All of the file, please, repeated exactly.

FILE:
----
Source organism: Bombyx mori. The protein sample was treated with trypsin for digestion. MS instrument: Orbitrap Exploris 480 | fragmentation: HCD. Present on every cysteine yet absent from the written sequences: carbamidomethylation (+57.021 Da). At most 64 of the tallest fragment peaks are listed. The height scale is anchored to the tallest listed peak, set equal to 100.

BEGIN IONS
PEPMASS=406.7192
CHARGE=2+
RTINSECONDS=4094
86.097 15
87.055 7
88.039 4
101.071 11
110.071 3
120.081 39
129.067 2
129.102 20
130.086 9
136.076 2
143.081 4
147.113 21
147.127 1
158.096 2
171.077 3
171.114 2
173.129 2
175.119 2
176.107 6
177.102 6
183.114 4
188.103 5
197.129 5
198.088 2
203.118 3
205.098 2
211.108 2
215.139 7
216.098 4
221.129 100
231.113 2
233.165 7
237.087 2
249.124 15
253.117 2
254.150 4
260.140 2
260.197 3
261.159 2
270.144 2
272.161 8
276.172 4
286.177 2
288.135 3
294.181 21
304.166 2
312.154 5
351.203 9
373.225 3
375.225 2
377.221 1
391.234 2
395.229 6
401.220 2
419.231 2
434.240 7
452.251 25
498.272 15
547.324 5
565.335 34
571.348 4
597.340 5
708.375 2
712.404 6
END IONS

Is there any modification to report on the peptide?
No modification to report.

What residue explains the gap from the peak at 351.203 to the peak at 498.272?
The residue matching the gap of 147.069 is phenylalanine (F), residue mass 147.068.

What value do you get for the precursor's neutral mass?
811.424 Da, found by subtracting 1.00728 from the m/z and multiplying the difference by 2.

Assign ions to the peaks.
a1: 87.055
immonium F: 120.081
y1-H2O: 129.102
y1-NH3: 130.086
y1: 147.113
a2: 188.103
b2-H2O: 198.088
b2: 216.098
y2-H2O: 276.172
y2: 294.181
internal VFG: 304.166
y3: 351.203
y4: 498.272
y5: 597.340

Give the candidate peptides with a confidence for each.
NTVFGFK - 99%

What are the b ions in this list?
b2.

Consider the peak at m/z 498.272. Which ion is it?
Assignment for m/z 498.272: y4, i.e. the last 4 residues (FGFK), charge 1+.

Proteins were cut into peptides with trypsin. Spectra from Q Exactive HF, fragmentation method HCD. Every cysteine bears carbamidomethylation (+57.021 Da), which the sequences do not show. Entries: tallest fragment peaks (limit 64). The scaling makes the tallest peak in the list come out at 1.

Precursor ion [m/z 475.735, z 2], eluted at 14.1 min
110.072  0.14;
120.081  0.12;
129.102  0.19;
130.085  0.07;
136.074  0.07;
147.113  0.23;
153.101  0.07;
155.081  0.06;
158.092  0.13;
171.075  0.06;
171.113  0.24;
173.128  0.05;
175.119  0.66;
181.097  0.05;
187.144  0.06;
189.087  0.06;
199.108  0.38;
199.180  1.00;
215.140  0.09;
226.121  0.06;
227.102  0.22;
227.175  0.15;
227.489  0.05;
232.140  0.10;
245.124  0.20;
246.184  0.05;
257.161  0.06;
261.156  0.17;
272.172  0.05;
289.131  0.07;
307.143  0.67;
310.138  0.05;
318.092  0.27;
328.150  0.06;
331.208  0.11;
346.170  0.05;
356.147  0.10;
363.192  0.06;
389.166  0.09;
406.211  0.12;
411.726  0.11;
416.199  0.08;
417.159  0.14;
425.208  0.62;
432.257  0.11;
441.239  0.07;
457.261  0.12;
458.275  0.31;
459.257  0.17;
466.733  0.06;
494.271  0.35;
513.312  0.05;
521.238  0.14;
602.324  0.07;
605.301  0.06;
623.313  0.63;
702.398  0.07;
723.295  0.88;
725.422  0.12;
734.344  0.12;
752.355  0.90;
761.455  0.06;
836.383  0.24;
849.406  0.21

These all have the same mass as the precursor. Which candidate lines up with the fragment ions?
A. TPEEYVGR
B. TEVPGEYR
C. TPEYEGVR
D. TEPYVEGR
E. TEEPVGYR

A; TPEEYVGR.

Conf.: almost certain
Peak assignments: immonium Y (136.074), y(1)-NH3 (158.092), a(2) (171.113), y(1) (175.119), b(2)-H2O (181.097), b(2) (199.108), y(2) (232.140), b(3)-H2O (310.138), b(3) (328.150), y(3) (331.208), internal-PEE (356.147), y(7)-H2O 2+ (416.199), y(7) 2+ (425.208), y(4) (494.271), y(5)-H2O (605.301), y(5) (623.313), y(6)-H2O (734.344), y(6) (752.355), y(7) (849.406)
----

Source organism: Bombyx mori. The protein sample was treated with trypsin for digestion. MS instrument: Orbitrap Exploris 480 | fragmentation: HCD. Present on every cysteine yet absent from the written sequences: carbamidomethylation (+57.021 Da). At most 64 of the tallest fragment peaks are listed. The height scale is anchored to the tallest listed peak, set equal to 100.

BEGIN IONS
PEPMASS=406.7192
CHARGE=2+
RTINSECONDS=4094
86.097 15
87.055 7
88.039 4
101.071 11
110.071 3
120.081 39
129.067 2
129.102 20
130.086 9
136.076 2
143.081 4
147.113 21
147.127 1
158.096 2
171.077 3
171.114 2
173.129 2
175.119 2
176.107 6
177.102 6
183.114 4
188.103 5
197.129 5
198.088 2
203.118 3
205.098 2
211.108 2
215.139 7
216.098 4
221.129 100
231.113 2
233.165 7
237.087 2
249.124 15
253.117 2
254.150 4
260.140 2
260.197 3
261.159 2
270.144 2
272.161 8
276.172 4
286.177 2
288.135 3
294.181 21
304.166 2
312.154 5
351.203 9
373.225 3
375.225 2
377.221 1
391.234 2
395.229 6
401.220 2
419.231 2
434.240 7
452.251 25
498.272 15
547.324 5
565.335 34
571.348 4
597.340 5
708.375 2
712.404 6
END IONS

Is there any modification to report on the peptide?
No modification to report.

What residue explains the gap from the peak at 351.203 to the peak at 498.272?
The residue matching the gap of 147.069 is phenylalanine (F), residue mass 147.068.

What value do you get for the precursor's neutral mass?
811.424 Da, found by subtracting 1.00728 from the m/z and multiplying the difference by 2.

Assign ions to the peaks.
a1: 87.055
immonium F: 120.081
y1-H2O: 129.102
y1-NH3: 130.086
y1: 147.113
a2: 188.103
b2-H2O: 198.088
b2: 216.098
y2-H2O: 276.172
y2: 294.181
internal VFG: 304.166
y3: 351.203
y4: 498.272
y5: 597.340

Give the candidate peptides with a confidence for each.
NTVFGFK - 99%

What are the b ions in this list?
b2.

Consider the peak at m/z 498.272. Which ion is it?
Assignment for m/z 498.272: y4, i.e. the last 4 residues (FGFK), charge 1+.

Proteins were cut into peptides with trypsin. Spectra from Q Exactive HF, fragmentation method HCD. Every cysteine bears carbamidomethylation (+57.021 Da), which the sequences do not show. Entries: tallest fragment peaks (limit 64). The scaling makes the tallest peak in the list come out at 1.

Precursor ion [m/z 475.735, z 2], eluted at 14.1 min
110.072  0.14;
120.081  0.12;
129.102  0.19;
130.085  0.07;
136.074  0.07;
147.113  0.23;
153.101  0.07;
155.081  0.06;
158.092  0.13;
171.075  0.06;
171.113  0.24;
173.128  0.05;
175.119  0.66;
181.097  0.05;
187.144  0.06;
189.087  0.06;
199.108  0.38;
199.180  1.00;
215.140  0.09;
226.121  0.06;
227.102  0.22;
227.175  0.15;
227.489  0.05;
232.140  0.10;
245.124  0.20;
246.184  0.05;
257.161  0.06;
261.156  0.17;
272.172  0.05;
289.131  0.07;
307.143  0.67;
310.138  0.05;
318.092  0.27;
328.150  0.06;
331.208  0.11;
346.170  0.05;
356.147  0.10;
363.192  0.06;
389.166  0.09;
406.211  0.12;
411.726  0.11;
416.199  0.08;
417.159  0.14;
425.208  0.62;
432.257  0.11;
441.239  0.07;
457.261  0.12;
458.275  0.31;
459.257  0.17;
466.733  0.06;
494.271  0.35;
513.312  0.05;
521.238  0.14;
602.324  0.07;
605.301  0.06;
623.313  0.63;
702.398  0.07;
723.295  0.88;
725.422  0.12;
734.344  0.12;
752.355  0.90;
761.455  0.06;
836.383  0.24;
849.406  0.21

These all have the same mass as the precursor. Which candidate lines up with the fragment ions?
A. TPEEYVGR
B. TEVPGEYR
C. TPEYEGVR
D. TEPYVEGR
E. TEEPVGYR

A; TPEEYVGR.

Conf.: almost certain
Peak assignments: immonium Y (136.074), y(1)-NH3 (158.092), a(2) (171.113), y(1) (175.119), b(2)-H2O (181.097), b(2) (199.108), y(2) (232.140), b(3)-H2O (310.138), b(3) (328.150), y(3) (331.208), internal-PEE (356.147), y(7)-H2O 2+ (416.199), y(7) 2+ (425.208), y(4) (494.271), y(5)-H2O (605.301), y(5) (623.313), y(6)-H2O (734.344), y(6) (752.355), y(7) (849.406)